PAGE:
But when it's finally time to go back to the place he barely escaped with his life, it awakens a cyclone of terror and Dale's peace is shattered. Horrifying images prick at him, making him wonder if the fears he thought he'd put to rest really are behind him. Worse still, Dale's haunted dreams might only be the beginning as nightmarish visions start appearing to those around him.
An ever-more specialised roll call of doctors, scientists and investigators are called in. The phenomena defy explanation and the terror builds until it seems the unthinkable has happened.
The electromagnetic energy of thousands of terrified spirits has somehow become locked into the iron, the concrete and the very air. It becomes a vortex, a concentration of freak happenings that distort and manipulate space, time, matter... even people.
The dark force that emerges doesn't just seem to be aware and intelligent, it appears to have an unspeakable goal it can only reach by scaring you.
... and it knows what scares you.
A sweeping adventure of the paranormal in the technology age, Falling crawls with supernatural terror and explosive action. It's grand gothic horror set in the bright lights and bustle of a modern metropolis five minutes in the future, and it's a ghost story the likes of which you've never seen.
Where did the idea for Falling come from?
There's a passage in Part 1 of Falling, when hero Dale Milling is crossing the bridge on the footpath that runs down the eastern side, which goes like this;
A dozen or so steps later, the path shook – hard.
It was probably no more than a strong gust, but Dale's hand shot out to grab the rail in fright.
His heart lurched in his chest for a second. When you're only centimetres from a hundred and sixty foot drop, sudden movement can be scary.
It's completely autobiographical. When I worked in the building of a large Australian insurance firm in North Sydney, I'd have to catch a train across the Harbour Bridge to get to and from my home in the southern suburbs. Occasionally I'd cross the bridge on foot – a thoroughly lovely way to spend 20 or 30 minutes – and it was while watching the water below that the above happened.
In case you can't imagine, feeling the ground under your feet and a structure around you (weighing 70,000 tons) move suddenly when you're standing 50 metres above the water is disconcerting to say the least.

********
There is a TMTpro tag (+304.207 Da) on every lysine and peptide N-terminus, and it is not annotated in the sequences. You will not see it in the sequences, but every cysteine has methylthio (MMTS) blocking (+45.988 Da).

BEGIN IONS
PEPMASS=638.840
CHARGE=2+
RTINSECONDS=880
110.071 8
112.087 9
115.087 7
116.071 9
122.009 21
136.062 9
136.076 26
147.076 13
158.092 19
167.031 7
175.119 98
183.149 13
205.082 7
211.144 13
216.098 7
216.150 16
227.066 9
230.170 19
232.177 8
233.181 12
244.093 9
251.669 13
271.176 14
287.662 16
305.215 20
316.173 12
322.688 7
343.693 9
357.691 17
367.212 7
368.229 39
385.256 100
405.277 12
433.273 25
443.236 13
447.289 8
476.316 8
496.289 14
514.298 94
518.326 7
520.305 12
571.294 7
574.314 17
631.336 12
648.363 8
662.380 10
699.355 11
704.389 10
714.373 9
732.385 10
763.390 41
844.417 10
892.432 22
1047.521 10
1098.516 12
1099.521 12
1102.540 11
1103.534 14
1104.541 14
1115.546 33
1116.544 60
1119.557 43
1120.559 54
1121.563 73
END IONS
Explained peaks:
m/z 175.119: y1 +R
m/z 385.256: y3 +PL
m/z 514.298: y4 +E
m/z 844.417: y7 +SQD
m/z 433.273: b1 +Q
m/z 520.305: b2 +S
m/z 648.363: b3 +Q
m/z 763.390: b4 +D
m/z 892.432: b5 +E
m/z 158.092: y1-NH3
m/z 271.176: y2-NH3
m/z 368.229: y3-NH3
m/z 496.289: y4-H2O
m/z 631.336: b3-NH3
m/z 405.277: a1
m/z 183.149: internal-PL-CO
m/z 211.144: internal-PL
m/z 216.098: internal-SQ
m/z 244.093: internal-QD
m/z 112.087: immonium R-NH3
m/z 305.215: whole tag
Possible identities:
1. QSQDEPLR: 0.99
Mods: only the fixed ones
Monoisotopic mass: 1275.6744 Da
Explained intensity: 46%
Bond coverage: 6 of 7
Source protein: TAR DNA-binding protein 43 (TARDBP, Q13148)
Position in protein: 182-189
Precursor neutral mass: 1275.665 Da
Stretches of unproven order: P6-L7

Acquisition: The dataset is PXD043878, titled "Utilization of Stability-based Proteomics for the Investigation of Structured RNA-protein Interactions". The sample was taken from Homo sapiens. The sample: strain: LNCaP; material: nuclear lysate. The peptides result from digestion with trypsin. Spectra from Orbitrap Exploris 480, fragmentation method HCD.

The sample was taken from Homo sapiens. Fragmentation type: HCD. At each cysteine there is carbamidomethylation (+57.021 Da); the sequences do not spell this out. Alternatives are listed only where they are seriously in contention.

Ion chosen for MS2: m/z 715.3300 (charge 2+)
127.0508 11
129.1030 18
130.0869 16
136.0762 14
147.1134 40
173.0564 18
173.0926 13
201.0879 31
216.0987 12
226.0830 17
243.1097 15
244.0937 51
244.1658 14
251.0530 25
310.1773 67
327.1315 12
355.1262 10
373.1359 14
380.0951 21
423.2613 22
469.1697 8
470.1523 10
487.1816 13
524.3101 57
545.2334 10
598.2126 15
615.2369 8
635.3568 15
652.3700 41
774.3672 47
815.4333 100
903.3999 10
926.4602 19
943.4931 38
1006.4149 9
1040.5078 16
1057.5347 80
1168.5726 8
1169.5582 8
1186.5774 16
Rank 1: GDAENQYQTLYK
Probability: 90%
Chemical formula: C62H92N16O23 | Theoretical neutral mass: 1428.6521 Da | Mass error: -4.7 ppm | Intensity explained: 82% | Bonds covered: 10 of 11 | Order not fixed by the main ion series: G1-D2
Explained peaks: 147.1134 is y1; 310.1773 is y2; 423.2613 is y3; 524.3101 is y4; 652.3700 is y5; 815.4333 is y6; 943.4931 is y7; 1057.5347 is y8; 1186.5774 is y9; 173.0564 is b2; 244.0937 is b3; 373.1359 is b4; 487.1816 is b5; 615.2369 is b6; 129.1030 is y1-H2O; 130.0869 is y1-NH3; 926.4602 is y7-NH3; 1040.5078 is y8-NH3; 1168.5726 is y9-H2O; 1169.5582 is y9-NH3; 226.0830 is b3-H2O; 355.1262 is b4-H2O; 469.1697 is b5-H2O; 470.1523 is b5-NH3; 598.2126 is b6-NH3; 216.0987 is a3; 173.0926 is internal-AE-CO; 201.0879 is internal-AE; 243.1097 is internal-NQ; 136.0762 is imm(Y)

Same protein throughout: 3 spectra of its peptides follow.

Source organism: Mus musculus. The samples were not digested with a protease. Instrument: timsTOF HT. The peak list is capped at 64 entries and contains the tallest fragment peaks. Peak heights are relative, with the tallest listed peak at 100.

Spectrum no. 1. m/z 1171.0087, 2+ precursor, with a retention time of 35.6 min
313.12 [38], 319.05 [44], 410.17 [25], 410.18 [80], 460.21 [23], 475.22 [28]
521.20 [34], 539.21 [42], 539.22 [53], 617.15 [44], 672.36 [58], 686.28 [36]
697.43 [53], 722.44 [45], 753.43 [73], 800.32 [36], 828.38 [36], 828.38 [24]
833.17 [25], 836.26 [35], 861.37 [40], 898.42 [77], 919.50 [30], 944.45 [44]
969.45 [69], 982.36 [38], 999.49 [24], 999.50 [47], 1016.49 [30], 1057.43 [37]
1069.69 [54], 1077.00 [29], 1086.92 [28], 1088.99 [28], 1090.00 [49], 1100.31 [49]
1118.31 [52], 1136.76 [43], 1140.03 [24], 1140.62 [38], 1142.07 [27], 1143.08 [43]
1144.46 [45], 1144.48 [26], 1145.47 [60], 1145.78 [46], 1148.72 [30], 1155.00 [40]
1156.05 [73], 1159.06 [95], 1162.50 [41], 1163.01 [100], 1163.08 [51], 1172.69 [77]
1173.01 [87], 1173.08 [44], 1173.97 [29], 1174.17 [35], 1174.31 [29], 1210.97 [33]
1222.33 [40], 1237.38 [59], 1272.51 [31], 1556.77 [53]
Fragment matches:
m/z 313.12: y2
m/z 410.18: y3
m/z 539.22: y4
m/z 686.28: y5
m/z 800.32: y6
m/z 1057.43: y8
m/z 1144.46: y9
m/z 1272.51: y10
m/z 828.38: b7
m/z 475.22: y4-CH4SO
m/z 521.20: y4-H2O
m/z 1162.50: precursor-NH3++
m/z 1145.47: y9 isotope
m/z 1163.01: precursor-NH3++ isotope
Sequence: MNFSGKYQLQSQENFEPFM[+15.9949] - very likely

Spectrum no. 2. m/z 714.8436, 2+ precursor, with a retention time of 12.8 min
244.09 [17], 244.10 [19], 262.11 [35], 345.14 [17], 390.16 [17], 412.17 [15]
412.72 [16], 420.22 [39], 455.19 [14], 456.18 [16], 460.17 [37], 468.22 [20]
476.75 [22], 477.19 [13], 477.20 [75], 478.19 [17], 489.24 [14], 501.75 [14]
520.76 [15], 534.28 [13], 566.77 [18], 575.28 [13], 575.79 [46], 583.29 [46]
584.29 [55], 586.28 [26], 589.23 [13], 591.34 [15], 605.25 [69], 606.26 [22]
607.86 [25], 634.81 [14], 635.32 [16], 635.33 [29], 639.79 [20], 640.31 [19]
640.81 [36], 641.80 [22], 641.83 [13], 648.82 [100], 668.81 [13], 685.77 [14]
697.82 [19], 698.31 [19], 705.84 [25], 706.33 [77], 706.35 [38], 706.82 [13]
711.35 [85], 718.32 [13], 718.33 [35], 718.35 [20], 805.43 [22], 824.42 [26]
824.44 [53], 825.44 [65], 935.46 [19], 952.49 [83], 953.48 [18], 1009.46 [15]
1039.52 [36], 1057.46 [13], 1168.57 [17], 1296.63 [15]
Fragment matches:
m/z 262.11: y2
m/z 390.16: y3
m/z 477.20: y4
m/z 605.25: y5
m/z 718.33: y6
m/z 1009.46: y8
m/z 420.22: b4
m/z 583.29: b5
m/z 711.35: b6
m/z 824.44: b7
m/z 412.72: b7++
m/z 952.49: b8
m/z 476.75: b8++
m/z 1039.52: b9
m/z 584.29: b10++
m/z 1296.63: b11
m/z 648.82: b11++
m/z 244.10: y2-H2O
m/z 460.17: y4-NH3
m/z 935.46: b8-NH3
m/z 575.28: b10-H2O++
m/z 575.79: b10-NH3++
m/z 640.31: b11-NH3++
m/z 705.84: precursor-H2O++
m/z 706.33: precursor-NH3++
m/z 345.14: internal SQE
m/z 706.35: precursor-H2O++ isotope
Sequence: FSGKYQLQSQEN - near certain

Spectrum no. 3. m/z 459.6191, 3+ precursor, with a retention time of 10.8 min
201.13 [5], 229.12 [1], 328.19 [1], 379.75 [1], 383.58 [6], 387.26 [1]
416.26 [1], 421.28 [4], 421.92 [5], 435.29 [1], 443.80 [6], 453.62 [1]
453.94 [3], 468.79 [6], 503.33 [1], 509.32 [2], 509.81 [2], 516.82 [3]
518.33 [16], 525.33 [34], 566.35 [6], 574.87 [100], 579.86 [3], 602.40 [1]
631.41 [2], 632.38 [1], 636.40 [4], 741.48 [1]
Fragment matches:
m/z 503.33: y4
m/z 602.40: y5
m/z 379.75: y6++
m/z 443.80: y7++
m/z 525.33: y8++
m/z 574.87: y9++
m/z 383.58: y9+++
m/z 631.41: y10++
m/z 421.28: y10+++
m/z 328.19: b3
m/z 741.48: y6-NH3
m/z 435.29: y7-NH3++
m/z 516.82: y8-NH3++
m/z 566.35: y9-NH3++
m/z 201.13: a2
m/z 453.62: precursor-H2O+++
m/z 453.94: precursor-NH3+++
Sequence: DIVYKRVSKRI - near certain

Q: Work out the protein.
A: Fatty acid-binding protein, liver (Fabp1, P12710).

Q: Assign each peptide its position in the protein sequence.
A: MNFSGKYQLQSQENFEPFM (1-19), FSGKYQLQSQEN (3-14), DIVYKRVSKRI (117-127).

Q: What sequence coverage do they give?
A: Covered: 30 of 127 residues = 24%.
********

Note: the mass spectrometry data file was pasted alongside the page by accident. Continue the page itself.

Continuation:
My next thought was; what would I do if this bridge started to fall apart with me standing out here in the middle of it?
And you really took more than 25 years to write it?
Well, I didn't spend decades hunched over a typewriter 20 hours a day chain smoking in a fedora like William S Burroughs or Alan Ginsberg or anything.
I started the first draft of Falling in 1991, wrote it over the course of a couple of years while holding down respectable day jobs (still had rent and food to pay for). I made a couple of attempts at sending it to publishers, but the market for commercial horror fiction of over 250,000 words for a first time author in Australia was – predictably – quite small.
Plenty of blog posts by agents, authors and publishers that I read were full of very practical-sounding advice about how if a project doesn't land, learn from it and move on.
In one way I did, writing a further five books to go with the six part sci-fi epic I'd started with. But something about Falling wouldn't let go of me. I rewrote it a few years later, then I rewrote it again a few years later.
When I decided to self publish it I entered a new period of intense activity on it the likes of which it hadn't seen since the first draft. It meant another very major rewrite, not just to adjust dates and update the technology (which had been sci-fi in 1991 but were by then commonplace), but to solve every narrative and mechanical problem I could, from improving the prose to strengthening character motivations and everything in between.
As before, I had to earn a legitimate living the whole time, so the whole process took a further several years.
Must have been quite a journey...
I lived in four towns and cities in three countries, it was transposed between and reworked on seven computers while I had nine jobs in five industries. I've probably written several million words total and it's probably taken up 18 to 24 months straight across 29 years of my life.
So yes, you could say that.
Is it horror or sci fi?